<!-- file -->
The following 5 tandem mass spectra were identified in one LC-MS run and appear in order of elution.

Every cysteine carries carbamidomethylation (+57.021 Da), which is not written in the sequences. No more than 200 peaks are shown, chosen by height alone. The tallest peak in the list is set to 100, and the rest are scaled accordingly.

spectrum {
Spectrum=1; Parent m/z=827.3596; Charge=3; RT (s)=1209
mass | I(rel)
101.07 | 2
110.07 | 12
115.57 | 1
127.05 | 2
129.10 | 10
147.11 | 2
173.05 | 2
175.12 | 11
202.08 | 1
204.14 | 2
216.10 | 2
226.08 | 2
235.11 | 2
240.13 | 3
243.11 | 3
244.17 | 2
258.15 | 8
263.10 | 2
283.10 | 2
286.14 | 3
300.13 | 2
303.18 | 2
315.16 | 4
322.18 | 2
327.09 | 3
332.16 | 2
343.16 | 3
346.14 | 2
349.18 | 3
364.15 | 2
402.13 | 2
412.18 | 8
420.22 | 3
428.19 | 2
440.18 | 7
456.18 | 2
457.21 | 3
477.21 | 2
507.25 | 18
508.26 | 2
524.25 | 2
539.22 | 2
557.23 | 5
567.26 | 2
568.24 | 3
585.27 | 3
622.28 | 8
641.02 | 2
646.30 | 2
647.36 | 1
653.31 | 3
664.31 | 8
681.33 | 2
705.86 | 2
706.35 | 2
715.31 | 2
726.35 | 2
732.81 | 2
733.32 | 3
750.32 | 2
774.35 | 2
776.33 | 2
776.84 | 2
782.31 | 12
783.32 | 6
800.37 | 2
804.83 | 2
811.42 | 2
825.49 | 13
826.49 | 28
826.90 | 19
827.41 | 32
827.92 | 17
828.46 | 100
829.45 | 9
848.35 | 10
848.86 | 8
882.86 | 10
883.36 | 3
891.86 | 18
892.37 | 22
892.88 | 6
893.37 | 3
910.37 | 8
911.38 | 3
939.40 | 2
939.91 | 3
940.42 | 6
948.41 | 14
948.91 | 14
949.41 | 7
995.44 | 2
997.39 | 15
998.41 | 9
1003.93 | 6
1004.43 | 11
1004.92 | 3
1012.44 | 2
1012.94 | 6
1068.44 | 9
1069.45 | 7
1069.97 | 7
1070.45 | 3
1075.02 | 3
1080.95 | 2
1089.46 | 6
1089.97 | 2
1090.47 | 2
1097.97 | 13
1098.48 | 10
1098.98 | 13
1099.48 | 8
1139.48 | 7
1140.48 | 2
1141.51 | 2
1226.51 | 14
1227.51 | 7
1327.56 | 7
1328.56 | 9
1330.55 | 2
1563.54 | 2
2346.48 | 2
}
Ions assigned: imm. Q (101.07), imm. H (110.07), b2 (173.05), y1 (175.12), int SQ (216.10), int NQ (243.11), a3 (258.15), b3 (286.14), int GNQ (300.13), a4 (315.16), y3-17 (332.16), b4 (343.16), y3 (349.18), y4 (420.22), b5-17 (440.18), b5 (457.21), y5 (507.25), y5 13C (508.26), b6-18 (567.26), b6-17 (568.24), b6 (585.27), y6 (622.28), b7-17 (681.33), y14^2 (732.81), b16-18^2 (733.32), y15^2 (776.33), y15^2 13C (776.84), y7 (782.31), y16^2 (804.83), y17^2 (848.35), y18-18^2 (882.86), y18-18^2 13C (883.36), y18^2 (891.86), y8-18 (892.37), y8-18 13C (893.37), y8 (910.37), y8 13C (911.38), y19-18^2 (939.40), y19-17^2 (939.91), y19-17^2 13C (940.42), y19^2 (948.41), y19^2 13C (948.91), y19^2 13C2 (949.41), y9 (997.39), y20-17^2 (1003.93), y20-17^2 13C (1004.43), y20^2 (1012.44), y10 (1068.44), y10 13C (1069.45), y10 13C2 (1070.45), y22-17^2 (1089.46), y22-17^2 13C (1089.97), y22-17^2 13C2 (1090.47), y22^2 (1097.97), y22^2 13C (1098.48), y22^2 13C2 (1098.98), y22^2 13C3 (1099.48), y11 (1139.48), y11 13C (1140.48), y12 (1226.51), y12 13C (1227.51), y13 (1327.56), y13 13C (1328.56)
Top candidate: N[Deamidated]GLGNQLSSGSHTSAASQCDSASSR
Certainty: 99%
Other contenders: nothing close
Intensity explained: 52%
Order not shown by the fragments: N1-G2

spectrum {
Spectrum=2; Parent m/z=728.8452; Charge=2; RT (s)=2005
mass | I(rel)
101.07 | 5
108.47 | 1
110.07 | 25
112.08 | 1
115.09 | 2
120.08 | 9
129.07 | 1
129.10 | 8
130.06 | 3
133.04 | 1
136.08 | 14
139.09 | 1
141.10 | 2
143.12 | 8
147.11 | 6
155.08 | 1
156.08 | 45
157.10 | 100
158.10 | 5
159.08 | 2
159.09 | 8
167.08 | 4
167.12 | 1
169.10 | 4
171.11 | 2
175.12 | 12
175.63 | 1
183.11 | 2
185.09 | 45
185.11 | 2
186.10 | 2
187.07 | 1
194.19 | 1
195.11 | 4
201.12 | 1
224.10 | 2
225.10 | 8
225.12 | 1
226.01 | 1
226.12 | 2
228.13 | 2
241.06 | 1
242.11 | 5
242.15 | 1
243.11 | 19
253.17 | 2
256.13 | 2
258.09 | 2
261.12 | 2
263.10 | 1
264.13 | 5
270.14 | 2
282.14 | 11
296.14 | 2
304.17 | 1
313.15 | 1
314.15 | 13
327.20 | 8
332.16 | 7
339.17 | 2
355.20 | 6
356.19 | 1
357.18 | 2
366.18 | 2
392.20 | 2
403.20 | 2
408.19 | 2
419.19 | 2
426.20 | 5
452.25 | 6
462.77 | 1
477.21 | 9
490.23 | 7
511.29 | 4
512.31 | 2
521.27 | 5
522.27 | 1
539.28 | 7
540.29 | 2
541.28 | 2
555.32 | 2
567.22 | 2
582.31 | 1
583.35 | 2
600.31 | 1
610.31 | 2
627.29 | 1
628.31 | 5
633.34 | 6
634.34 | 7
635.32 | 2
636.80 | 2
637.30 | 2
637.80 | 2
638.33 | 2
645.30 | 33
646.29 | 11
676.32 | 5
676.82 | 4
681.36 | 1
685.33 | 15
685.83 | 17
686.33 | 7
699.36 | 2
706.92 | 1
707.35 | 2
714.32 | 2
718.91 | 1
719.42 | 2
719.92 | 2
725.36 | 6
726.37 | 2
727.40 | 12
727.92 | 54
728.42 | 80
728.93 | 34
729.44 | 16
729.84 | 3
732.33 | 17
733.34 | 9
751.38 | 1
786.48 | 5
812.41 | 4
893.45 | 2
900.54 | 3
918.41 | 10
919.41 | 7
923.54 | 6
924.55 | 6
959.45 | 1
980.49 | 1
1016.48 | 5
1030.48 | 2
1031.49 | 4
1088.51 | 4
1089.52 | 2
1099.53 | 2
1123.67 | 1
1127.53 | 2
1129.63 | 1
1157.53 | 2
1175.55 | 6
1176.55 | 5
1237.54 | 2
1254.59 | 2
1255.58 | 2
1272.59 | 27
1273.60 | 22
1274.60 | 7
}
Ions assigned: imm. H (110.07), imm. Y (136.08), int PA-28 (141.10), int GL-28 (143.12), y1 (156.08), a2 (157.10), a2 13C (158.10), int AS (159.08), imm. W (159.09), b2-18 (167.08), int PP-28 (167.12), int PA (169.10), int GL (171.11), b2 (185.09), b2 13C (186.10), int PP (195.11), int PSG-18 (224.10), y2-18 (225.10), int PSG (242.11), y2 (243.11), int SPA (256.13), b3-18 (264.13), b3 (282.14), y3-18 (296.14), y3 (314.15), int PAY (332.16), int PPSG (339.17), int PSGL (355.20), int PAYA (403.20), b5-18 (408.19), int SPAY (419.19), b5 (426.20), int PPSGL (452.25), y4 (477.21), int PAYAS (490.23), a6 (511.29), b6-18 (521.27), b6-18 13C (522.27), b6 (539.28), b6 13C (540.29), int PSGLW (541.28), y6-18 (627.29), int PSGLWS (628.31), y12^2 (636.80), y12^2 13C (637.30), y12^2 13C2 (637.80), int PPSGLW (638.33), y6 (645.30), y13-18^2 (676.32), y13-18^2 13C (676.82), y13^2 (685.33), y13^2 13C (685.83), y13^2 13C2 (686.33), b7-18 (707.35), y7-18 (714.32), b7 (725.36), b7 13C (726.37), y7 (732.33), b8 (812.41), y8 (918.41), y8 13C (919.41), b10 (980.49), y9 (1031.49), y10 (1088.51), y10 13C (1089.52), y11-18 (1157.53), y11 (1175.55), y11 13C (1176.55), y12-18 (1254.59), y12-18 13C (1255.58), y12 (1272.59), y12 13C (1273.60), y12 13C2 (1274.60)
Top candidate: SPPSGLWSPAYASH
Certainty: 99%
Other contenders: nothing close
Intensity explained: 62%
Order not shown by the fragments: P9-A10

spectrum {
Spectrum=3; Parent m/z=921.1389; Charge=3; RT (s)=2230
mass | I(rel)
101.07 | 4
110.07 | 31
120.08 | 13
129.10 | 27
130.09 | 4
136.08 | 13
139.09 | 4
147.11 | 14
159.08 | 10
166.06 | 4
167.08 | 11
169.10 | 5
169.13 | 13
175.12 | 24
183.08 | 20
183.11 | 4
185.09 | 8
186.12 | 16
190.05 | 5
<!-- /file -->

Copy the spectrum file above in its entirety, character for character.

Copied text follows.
The following 5 tandem mass spectra were identified in one LC-MS run and appear in order of elution.

Every cysteine carries carbamidomethylation (+57.021 Da), which is not written in the sequences. No more than 200 peaks are shown, chosen by height alone. The tallest peak in the list is set to 100, and the rest are scaled accordingly.

spectrum {
Spectrum=1; Parent m/z=827.3596; Charge=3; RT (s)=1209
mass | I(rel)
101.07 | 2
110.07 | 12
115.57 | 1
127.05 | 2
129.10 | 10
147.11 | 2
173.05 | 2
175.12 | 11
202.08 | 1
204.14 | 2
216.10 | 2
226.08 | 2
235.11 | 2
240.13 | 3
243.11 | 3
244.17 | 2
258.15 | 8
263.10 | 2
283.10 | 2
286.14 | 3
300.13 | 2
303.18 | 2
315.16 | 4
322.18 | 2
327.09 | 3
332.16 | 2
343.16 | 3
346.14 | 2
349.18 | 3
364.15 | 2
402.13 | 2
412.18 | 8
420.22 | 3
428.19 | 2
440.18 | 7
456.18 | 2
457.21 | 3
477.21 | 2
507.25 | 18
508.26 | 2
524.25 | 2
539.22 | 2
557.23 | 5
567.26 | 2
568.24 | 3
585.27 | 3
622.28 | 8
641.02 | 2
646.30 | 2
647.36 | 1
653.31 | 3
664.31 | 8
681.33 | 2
705.86 | 2
706.35 | 2
715.31 | 2
726.35 | 2
732.81 | 2
733.32 | 3
750.32 | 2
774.35 | 2
776.33 | 2
776.84 | 2
782.31 | 12
783.32 | 6
800.37 | 2
804.83 | 2
811.42 | 2
825.49 | 13
826.49 | 28
826.90 | 19
827.41 | 32
827.92 | 17
828.46 | 100
829.45 | 9
848.35 | 10
848.86 | 8
882.86 | 10
883.36 | 3
891.86 | 18
892.37 | 22
892.88 | 6
893.37 | 3
910.37 | 8
911.38 | 3
939.40 | 2
939.91 | 3
940.42 | 6
948.41 | 14
948.91 | 14
949.41 | 7
995.44 | 2
997.39 | 15
998.41 | 9
1003.93 | 6
1004.43 | 11
1004.92 | 3
1012.44 | 2
1012.94 | 6
1068.44 | 9
1069.45 | 7
1069.97 | 7
1070.45 | 3
1075.02 | 3
1080.95 | 2
1089.46 | 6
1089.97 | 2
1090.47 | 2
1097.97 | 13
1098.48 | 10
1098.98 | 13
1099.48 | 8
1139.48 | 7
1140.48 | 2
1141.51 | 2
1226.51 | 14
1227.51 | 7
1327.56 | 7
1328.56 | 9
1330.55 | 2
1563.54 | 2
2346.48 | 2
}
Ions assigned: imm. Q (101.07), imm. H (110.07), b2 (173.05), y1 (175.12), int SQ (216.10), int NQ (243.11), a3 (258.15), b3 (286.14), int GNQ (300.13), a4 (315.16), y3-17 (332.16), b4 (343.16), y3 (349.18), y4 (420.22), b5-17 (440.18), b5 (457.21), y5 (507.25), y5 13C (508.26), b6-18 (567.26), b6-17 (568.24), b6 (585.27), y6 (622.28), b7-17 (681.33), y14^2 (732.81), b16-18^2 (733.32), y15^2 (776.33), y15^2 13C (776.84), y7 (782.31), y16^2 (804.83), y17^2 (848.35), y18-18^2 (882.86), y18-18^2 13C (883.36), y18^2 (891.86), y8-18 (892.37), y8-18 13C (893.37), y8 (910.37), y8 13C (911.38), y19-18^2 (939.40), y19-17^2 (939.91), y19-17^2 13C (940.42), y19^2 (948.41), y19^2 13C (948.91), y19^2 13C2 (949.41), y9 (997.39), y20-17^2 (1003.93), y20-17^2 13C (1004.43), y20^2 (1012.44), y10 (1068.44), y10 13C (1069.45), y10 13C2 (1070.45), y22-17^2 (1089.46), y22-17^2 13C (1089.97), y22-17^2 13C2 (1090.47), y22^2 (1097.97), y22^2 13C (1098.48), y22^2 13C2 (1098.98), y22^2 13C3 (1099.48), y11 (1139.48), y11 13C (1140.48), y12 (1226.51), y12 13C (1227.51), y13 (1327.56), y13 13C (1328.56)
Top candidate: N[Deamidated]GLGNQLSSGSHTSAASQCDSASSR
Certainty: 99%
Other contenders: nothing close
Intensity explained: 52%
Order not shown by the fragments: N1-G2

spectrum {
Spectrum=2; Parent m/z=728.8452; Charge=2; RT (s)=2005
mass | I(rel)
101.07 | 5
108.47 | 1
110.07 | 25
112.08 | 1
115.09 | 2
120.08 | 9
129.07 | 1
129.10 | 8
130.06 | 3
133.04 | 1
136.08 | 14
139.09 | 1
141.10 | 2
143.12 | 8
147.11 | 6
155.08 | 1
156.08 | 45
157.10 | 100
158.10 | 5
159.08 | 2
159.09 | 8
167.08 | 4
167.12 | 1
169.10 | 4
171.11 | 2
175.12 | 12
175.63 | 1
183.11 | 2
185.09 | 45
185.11 | 2
186.10 | 2
187.07 | 1
194.19 | 1
195.11 | 4
201.12 | 1
224.10 | 2
225.10 | 8
225.12 | 1
226.01 | 1
226.12 | 2
228.13 | 2
241.06 | 1
242.11 | 5
242.15 | 1
243.11 | 19
253.17 | 2
256.13 | 2
258.09 | 2
261.12 | 2
263.10 | 1
264.13 | 5
270.14 | 2
282.14 | 11
296.14 | 2
304.17 | 1
313.15 | 1
314.15 | 13
327.20 | 8
332.16 | 7
339.17 | 2
355.20 | 6
356.19 | 1
357.18 | 2
366.18 | 2
392.20 | 2
403.20 | 2
408.19 | 2
419.19 | 2
426.20 | 5
452.25 | 6
462.77 | 1
477.21 | 9
490.23 | 7
511.29 | 4
512.31 | 2
521.27 | 5
522.27 | 1
539.28 | 7
540.29 | 2
541.28 | 2
555.32 | 2
567.22 | 2
582.31 | 1
583.35 | 2
600.31 | 1
610.31 | 2
627.29 | 1
628.31 | 5
633.34 | 6
634.34 | 7
635.32 | 2
636.80 | 2
637.30 | 2
637.80 | 2
638.33 | 2
645.30 | 33
646.29 | 11
676.32 | 5
676.82 | 4
681.36 | 1
685.33 | 15
685.83 | 17
686.33 | 7
699.36 | 2
706.92 | 1
707.35 | 2
714.32 | 2
718.91 | 1
719.42 | 2
719.92 | 2
725.36 | 6
726.37 | 2
727.40 | 12
727.92 | 54
728.42 | 80
728.93 | 34
729.44 | 16
729.84 | 3
732.33 | 17
733.34 | 9
751.38 | 1
786.48 | 5
812.41 | 4
893.45 | 2
900.54 | 3
918.41 | 10
919.41 | 7
923.54 | 6
924.55 | 6
959.45 | 1
980.49 | 1
1016.48 | 5
1030.48 | 2
1031.49 | 4
1088.51 | 4
1089.52 | 2
1099.53 | 2
1123.67 | 1
1127.53 | 2
1129.63 | 1
1157.53 | 2
1175.55 | 6
1176.55 | 5
1237.54 | 2
1254.59 | 2
1255.58 | 2
1272.59 | 27
1273.60 | 22
1274.60 | 7
}
Ions assigned: imm. H (110.07), imm. Y (136.08), int PA-28 (141.10), int GL-28 (143.12), y1 (156.08), a2 (157.10), a2 13C (158.10), int AS (159.08), imm. W (159.09), b2-18 (167.08), int PP-28 (167.12), int PA (169.10), int GL (171.11), b2 (185.09), b2 13C (186.10), int PP (195.11), int PSG-18 (224.10), y2-18 (225.10), int PSG (242.11), y2 (243.11), int SPA (256.13), b3-18 (264.13), b3 (282.14), y3-18 (296.14), y3 (314.15), int PAY (332.16), int PPSG (339.17), int PSGL (355.20), int PAYA (403.20), b5-18 (408.19), int SPAY (419.19), b5 (426.20), int PPSGL (452.25), y4 (477.21), int PAYAS (490.23), a6 (511.29), b6-18 (521.27), b6-18 13C (522.27), b6 (539.28), b6 13C (540.29), int PSGLW (541.28), y6-18 (627.29), int PSGLWS (628.31), y12^2 (636.80), y12^2 13C (637.30), y12^2 13C2 (637.80), int PPSGLW (638.33), y6 (645.30), y13-18^2 (676.32), y13-18^2 13C (676.82), y13^2 (685.33), y13^2 13C (685.83), y13^2 13C2 (686.33), b7-18 (707.35), y7-18 (714.32), b7 (725.36), b7 13C (726.37), y7 (732.33), b8 (812.41), y8 (918.41), y8 13C (919.41), b10 (980.49), y9 (1031.49), y10 (1088.51), y10 13C (1089.52), y11-18 (1157.53), y11 (1175.55), y11 13C (1176.55), y12-18 (1254.59), y12-18 13C (1255.58), y12 (1272.59), y12 13C (1273.60), y12 13C2 (1274.60)
Top candidate: SPPSGLWSPAYASH
Certainty: 99%
Other contenders: nothing close
Intensity explained: 62%
Order not shown by the fragments: P9-A10

spectrum {
Spectrum=3; Parent m/z=921.1389; Charge=3; RT (s)=2230
mass | I(rel)
101.07 | 4
110.07 | 31
120.08 | 13
129.10 | 27
130.09 | 4
136.08 | 13
139.09 | 4
147.11 | 14
159.08 | 10
166.06 | 4
167.08 | 11
169.10 | 5
169.13 | 13
175.12 | 24
183.08 | 20
183.11 | 4
185.09 | 8
186.12 | 16
190.05 | 5